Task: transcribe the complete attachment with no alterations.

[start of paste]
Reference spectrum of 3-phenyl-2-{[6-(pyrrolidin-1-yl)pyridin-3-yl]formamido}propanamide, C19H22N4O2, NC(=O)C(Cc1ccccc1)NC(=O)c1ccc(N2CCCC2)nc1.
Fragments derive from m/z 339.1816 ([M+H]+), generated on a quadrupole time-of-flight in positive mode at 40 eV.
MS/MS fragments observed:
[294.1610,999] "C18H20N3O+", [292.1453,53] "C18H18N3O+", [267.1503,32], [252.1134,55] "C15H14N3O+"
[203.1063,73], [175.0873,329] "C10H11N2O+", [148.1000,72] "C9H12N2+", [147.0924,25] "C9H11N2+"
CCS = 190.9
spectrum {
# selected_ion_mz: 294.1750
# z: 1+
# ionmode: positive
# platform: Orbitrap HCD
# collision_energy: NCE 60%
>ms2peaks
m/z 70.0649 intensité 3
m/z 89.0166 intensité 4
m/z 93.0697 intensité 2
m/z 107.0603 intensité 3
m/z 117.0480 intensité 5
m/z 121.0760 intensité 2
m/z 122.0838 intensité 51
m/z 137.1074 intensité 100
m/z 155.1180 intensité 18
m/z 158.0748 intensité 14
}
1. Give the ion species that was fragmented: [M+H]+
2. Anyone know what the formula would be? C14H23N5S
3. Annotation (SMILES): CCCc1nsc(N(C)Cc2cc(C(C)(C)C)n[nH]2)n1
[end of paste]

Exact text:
Reference spectrum of 3-phenyl-2-{[6-(pyrrolidin-1-yl)pyridin-3-yl]formamido}propanamide, C19H22N4O2, NC(=O)C(Cc1ccccc1)NC(=O)c1ccc(N2CCCC2)nc1.
Fragments derive from m/z 339.1816 ([M+H]+), generated on a quadrupole time-of-flight in positive mode at 40 eV.
MS/MS fragments observed:
[294.1610,999] "C18H20N3O+", [292.1453,53] "C18H18N3O+", [267.1503,32], [252.1134,55] "C15H14N3O+"
[203.1063,73], [175.0873,329] "C10H11N2O+", [148.1000,72] "C9H12N2+", [147.0924,25] "C9H11N2+"
CCS = 190.9
spectrum {
# selected_ion_mz: 294.1750
# z: 1+
# ionmode: positive
# platform: Orbitrap HCD
# collision_energy: NCE 60%
>ms2peaks
m/z 70.0649 intensité 3
m/z 89.0166 intensité 4
m/z 93.0697 intensité 2
m/z 107.0603 intensité 3
m/z 117.0480 intensité 5
m/z 121.0760 intensité 2
m/z 122.0838 intensité 51
m/z 137.1074 intensité 100
m/z 155.1180 intensité 18
m/z 158.0748 intensité 14
}
1. Give the ion species that was fragmented: [M+H]+
2. Anyone know what the formula would be? C14H23N5S
3. Annotation (SMILES): CCCc1nsc(N(C)Cc2cc(C(C)(C)C)n[nH]2)n1